Project: Research project

Project Details


All patients with refractory epilepsy undergo anatomic imaging studies (MR
or CT) prior to surgery in order to identify (or exclude) potential
epileptogenic mass lesions (tumor or AVM). State-of-the-art T2-weighted MR
imaging will identify close to 100% of all such mass lesions. However in
our and other's experience, T2-weighted MR imaging typically will not
provide definite preoperative seizure lateralizing information in most
patients with temporal lobe epilepsy who are subsequently found
histologically to have mesial sclerosis. Functional imaging studies
(PET/SPECT) have been found to be more useful than T-2-weighted MR imaging
for seizure lateralization in patients with mesial sclerosis.

We have developed a technique of MR-based hippocampal formation volume
measurement (HF) volumetry) which is both sensitive and highly specific in
seizure lateralization in patients with mesial sclerosis. Therefore, the
clinical role of our volumetric technique clearly overlaps the domain
occupied by functional imaging (PET/SPECT). No data exists to indicate how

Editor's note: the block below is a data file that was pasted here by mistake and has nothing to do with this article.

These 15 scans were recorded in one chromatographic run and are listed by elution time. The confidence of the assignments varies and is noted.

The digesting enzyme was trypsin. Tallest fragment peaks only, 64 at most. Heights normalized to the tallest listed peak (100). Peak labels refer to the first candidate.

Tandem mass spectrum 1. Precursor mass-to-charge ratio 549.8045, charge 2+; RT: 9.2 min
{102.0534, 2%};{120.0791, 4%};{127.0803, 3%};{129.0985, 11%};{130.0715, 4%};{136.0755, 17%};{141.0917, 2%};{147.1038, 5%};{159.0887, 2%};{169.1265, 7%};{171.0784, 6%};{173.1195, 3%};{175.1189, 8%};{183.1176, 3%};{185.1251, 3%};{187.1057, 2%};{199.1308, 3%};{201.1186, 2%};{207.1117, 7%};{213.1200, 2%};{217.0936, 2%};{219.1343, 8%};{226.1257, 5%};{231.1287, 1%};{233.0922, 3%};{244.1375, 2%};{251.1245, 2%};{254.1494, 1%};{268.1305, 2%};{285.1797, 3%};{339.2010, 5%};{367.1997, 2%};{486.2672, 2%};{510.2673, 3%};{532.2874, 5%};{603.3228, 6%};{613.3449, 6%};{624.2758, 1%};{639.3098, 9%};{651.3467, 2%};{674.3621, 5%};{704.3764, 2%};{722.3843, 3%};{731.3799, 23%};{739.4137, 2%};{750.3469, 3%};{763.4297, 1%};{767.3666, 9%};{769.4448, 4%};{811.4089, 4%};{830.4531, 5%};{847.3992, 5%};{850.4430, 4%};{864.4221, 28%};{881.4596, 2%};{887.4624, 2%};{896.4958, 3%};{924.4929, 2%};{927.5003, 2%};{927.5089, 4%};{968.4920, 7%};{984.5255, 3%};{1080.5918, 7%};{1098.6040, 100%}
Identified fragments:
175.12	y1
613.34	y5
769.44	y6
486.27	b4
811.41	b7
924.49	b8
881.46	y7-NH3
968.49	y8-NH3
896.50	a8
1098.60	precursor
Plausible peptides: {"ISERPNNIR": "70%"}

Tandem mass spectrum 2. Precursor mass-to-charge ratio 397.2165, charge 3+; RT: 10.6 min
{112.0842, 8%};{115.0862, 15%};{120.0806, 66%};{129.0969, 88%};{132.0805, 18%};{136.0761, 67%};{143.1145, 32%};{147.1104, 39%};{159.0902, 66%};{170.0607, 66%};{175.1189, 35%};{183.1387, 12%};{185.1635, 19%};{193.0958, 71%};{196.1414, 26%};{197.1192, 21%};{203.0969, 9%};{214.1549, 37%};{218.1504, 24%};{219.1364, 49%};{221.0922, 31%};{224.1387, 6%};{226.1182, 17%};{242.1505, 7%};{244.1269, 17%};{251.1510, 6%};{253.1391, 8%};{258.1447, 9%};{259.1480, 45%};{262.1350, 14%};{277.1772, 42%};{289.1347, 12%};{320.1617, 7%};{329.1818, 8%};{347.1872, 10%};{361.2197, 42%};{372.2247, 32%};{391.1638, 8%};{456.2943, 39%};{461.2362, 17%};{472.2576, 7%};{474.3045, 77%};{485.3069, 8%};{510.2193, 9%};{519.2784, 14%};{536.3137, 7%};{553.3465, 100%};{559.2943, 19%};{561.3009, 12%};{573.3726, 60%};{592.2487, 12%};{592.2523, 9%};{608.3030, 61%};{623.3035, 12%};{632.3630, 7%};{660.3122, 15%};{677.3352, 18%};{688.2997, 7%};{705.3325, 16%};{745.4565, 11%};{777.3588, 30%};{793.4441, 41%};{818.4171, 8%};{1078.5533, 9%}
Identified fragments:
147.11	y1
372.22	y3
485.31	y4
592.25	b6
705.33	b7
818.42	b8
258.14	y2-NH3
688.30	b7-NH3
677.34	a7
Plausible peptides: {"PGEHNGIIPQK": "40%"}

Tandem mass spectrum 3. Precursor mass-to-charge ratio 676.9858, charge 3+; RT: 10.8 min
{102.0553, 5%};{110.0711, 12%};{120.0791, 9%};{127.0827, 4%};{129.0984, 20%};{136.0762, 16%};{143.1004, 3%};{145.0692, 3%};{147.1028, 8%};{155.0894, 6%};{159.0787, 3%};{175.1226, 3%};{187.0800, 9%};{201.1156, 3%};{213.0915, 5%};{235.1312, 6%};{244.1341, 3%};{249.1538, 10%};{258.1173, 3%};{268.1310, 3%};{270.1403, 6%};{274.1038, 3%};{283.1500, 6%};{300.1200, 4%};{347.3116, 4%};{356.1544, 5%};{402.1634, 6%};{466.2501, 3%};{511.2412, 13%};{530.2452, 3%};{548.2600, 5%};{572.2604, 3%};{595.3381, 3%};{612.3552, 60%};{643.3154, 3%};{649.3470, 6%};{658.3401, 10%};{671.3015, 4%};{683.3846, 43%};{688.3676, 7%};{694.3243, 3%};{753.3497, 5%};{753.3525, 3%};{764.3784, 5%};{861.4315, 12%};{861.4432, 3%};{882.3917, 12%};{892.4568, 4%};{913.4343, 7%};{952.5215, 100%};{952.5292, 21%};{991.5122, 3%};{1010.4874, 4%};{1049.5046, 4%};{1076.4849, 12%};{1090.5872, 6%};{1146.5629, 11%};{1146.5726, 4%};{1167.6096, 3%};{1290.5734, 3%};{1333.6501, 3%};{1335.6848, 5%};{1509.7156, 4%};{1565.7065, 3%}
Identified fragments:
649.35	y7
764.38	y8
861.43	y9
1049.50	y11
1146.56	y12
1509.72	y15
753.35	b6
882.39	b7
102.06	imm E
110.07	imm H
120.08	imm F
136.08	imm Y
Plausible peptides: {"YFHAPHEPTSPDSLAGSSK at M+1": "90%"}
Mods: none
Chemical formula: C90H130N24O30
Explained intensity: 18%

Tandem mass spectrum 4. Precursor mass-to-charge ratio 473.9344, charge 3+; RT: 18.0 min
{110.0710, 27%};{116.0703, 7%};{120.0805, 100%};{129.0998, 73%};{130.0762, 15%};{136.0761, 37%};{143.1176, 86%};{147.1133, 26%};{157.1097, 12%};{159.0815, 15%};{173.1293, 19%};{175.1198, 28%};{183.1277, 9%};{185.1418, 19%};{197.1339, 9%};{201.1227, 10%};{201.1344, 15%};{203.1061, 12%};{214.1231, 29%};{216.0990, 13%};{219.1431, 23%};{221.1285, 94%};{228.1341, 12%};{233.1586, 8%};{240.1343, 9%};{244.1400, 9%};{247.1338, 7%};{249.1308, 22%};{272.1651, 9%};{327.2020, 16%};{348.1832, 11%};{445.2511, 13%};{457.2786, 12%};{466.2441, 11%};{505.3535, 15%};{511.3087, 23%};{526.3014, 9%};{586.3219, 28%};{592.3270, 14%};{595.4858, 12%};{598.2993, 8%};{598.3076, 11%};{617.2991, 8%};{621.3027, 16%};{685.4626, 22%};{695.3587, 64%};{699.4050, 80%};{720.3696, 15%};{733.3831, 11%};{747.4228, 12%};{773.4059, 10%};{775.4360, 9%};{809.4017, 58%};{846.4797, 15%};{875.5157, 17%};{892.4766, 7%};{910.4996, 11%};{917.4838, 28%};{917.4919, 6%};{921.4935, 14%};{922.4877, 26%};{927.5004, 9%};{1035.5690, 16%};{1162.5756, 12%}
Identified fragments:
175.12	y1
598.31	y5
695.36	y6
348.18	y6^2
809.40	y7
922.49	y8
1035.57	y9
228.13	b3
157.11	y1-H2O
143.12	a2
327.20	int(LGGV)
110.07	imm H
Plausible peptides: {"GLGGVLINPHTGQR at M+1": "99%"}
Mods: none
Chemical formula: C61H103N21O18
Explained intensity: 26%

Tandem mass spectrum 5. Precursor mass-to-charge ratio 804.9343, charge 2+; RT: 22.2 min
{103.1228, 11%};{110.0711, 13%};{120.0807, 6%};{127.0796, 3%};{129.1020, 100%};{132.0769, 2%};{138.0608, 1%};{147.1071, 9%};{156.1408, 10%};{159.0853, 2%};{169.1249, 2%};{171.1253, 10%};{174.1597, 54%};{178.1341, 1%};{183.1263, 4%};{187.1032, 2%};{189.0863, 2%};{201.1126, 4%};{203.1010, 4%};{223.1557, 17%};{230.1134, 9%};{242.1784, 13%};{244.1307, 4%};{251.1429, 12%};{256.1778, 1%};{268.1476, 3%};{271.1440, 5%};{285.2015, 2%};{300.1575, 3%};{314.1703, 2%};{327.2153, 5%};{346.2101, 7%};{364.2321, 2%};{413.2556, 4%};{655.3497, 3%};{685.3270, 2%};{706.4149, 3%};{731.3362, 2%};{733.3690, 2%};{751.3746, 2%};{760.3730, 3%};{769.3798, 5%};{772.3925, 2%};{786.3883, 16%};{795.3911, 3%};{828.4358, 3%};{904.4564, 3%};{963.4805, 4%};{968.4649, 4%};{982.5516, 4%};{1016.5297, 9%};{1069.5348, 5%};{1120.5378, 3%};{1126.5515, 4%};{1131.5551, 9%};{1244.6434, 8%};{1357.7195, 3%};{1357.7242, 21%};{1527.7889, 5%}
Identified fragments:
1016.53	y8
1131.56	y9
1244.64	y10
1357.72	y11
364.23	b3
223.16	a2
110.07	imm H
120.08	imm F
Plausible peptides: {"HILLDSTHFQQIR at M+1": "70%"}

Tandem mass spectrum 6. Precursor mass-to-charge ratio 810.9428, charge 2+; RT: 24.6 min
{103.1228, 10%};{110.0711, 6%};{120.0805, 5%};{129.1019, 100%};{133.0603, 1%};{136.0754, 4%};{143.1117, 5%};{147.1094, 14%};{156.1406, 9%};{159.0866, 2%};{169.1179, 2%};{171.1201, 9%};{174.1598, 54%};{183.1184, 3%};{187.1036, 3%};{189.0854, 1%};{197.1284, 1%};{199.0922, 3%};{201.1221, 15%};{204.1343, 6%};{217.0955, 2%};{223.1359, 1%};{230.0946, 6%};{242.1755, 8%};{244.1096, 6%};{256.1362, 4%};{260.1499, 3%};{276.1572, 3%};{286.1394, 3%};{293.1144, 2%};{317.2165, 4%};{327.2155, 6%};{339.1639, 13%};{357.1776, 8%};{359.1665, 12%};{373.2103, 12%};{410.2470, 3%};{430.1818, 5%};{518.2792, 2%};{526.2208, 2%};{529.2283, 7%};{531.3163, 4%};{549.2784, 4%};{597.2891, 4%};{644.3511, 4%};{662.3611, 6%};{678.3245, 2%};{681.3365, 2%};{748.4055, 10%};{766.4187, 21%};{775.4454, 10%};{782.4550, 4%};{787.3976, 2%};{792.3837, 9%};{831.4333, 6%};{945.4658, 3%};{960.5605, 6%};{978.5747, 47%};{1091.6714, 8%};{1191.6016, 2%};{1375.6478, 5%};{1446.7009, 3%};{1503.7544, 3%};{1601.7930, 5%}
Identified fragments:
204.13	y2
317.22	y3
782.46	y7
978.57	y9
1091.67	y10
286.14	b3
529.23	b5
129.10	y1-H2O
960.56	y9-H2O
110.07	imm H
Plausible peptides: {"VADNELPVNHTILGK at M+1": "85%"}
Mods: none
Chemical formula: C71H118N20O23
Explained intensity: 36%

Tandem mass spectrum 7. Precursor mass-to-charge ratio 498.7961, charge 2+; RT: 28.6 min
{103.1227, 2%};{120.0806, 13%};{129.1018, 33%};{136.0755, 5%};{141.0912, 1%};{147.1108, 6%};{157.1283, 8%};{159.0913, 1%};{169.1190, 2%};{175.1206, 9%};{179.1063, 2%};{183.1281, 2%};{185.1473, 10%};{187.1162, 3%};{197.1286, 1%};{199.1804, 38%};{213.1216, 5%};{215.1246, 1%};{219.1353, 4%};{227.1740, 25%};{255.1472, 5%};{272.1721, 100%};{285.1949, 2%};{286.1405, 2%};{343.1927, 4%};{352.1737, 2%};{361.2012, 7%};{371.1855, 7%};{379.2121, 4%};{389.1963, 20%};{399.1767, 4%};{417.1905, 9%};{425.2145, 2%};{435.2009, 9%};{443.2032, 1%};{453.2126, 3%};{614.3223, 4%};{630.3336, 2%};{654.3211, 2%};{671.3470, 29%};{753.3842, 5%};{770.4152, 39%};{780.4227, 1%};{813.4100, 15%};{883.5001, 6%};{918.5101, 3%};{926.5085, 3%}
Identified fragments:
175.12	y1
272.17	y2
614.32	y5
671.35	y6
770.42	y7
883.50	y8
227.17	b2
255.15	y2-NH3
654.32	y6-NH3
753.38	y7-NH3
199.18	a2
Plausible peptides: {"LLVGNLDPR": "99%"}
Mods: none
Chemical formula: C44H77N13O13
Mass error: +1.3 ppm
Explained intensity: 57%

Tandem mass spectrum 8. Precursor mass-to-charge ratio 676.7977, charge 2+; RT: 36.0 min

these two vastly different approaches to the same problem (seizure
lateralization by neuroimaging in patients without an epileptogenic mass

We propose to evaluate HF volumetry in 180 patients who will undergo
surgery at Mayo Medical Center for medically refractory partial epilepsy of
temporal lobe origin over a 3 year period, who have pathologically
documented mesial sclerosis in the surgical specimen. We hypothesize that
I) unilateral hippocampal atrophy as determined by MR-based volume
measurements, will be an accurate, non-invasive marker identifying the side
of the seizure disorder, 2) the degree of unilateral hippocampal atrophy on
MR will be useful in predicting the level of post surgical seizure control
(surgical outcome).

We also propose a comparative evaluation of 1) the percentage of cases in
which the seizure focus is correctly and incorrectly identified by HF
volumetry versus brain SPECT, 2) whether these imaging studies are, or are
not complimentary in lateralizing the epileptogenic focus.
StatusNot started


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